Life Cycle-Based Comparisons of Energy Use, Greenhouse Gas Emissions and Water Use of California versus Michigan Processed Tomato Products and California versus Southeastern Paddy Rice study


Tomato
This study sought to complement the foodprints and foodsheds analyses by investigating the energy, greenhouse gas emissions and water use implications of eating a more locally produced and processed diet compared to a diet comprised of foods sourced through national distribution networks. We found that this life cycle assessment work does not integrate as smoothly with the Foodprints and Foodsheds modeling efforts of the larger project team, as we had hoped.

The study looks at two food products that exemplify different key elements of a diet - one vegetable (processed tomato) and one grain (rice).

Summary Points Rice

• Our gross, national-scale data suggest that significant differences may exist in energy and greenhouse gas efficiency of rice grown in different regions of the country. (Although different regions also produce different types of rice - from long grain to medium/short grain.)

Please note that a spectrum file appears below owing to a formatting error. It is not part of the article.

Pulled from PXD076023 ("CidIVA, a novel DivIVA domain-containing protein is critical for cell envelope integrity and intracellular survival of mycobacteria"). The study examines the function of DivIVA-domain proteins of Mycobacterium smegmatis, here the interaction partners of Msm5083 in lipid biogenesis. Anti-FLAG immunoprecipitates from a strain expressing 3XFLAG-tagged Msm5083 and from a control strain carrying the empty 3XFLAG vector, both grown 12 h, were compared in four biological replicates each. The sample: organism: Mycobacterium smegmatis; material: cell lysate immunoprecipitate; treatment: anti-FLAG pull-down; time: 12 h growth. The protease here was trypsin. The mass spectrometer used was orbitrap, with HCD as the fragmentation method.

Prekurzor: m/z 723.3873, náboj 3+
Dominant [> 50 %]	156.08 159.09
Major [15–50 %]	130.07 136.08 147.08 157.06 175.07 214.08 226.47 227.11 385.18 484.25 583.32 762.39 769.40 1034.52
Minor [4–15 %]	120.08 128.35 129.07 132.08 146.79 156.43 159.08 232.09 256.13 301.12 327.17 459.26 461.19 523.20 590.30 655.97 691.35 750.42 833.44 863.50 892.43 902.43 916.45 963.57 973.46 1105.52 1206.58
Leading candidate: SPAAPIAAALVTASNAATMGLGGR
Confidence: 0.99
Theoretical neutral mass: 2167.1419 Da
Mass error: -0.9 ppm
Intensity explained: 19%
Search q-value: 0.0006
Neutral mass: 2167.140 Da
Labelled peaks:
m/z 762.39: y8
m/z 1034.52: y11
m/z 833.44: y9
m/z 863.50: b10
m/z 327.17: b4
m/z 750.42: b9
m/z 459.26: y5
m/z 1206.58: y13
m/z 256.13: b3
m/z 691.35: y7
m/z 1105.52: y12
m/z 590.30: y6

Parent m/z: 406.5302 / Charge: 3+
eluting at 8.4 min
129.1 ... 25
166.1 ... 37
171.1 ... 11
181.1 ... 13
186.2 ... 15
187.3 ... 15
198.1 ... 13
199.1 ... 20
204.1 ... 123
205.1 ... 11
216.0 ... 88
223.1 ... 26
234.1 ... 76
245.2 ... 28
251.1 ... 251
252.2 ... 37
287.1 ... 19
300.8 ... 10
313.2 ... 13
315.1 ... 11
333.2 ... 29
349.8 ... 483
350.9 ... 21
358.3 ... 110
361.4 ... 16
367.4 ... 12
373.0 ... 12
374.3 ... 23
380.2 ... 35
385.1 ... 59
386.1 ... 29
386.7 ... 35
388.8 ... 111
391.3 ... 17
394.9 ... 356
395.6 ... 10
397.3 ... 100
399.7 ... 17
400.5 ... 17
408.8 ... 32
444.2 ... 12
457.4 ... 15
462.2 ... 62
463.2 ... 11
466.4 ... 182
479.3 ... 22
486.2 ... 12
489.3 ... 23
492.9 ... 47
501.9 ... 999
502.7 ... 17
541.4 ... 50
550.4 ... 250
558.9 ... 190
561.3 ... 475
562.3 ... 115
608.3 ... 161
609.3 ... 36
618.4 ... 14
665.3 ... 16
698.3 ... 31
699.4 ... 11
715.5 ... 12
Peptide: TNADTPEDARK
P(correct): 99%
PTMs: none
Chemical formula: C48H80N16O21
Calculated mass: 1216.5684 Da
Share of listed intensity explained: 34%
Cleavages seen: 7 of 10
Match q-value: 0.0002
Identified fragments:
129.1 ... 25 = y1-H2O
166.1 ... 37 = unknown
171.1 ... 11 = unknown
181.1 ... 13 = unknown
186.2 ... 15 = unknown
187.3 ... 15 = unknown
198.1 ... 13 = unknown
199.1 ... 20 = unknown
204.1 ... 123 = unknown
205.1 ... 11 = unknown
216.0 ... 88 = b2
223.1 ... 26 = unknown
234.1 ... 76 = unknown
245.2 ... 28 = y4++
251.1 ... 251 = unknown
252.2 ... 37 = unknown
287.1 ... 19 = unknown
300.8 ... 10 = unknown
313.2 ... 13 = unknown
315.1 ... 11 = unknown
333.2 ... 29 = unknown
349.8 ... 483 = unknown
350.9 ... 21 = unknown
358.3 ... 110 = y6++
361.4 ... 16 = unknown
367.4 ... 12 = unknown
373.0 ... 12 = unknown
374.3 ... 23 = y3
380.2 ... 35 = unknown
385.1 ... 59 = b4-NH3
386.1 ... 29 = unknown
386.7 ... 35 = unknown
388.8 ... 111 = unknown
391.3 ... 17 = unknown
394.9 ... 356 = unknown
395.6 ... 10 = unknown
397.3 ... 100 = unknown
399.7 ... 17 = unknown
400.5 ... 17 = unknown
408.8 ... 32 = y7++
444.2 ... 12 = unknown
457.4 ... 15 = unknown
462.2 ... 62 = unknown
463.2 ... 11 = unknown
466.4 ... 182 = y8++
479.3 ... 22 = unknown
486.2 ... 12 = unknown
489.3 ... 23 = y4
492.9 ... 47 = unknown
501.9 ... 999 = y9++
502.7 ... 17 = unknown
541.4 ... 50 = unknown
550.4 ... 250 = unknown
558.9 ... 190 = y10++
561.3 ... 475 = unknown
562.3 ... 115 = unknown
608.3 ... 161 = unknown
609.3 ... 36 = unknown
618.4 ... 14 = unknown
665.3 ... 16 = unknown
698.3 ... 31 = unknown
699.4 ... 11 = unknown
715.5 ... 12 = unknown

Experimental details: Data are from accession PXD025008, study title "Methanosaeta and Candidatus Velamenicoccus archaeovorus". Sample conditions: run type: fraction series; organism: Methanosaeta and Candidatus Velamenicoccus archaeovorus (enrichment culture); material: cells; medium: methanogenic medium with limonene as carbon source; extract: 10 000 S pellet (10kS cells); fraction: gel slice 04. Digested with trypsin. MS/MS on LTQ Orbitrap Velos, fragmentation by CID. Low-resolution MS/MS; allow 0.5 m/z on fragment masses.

• The significance of methane emissions in rice production merits closer examination using more detailed calculation protocols that can account for local climate and cropping practices.

• Producing a second crop in the growing season may substantially increase methane emissions, thereby increasing total life cycle greenhouse gas emissions per kg of rice produced.


The full report is available here: Life Cycle-Based Comparisons of Energy Use, Greenhouse Gas Emissions and Water Use of California versus Michigan Processed Tomato Products and California versus Southeastern Paddy Rice

This is a technical report, and has not been peer reviewed.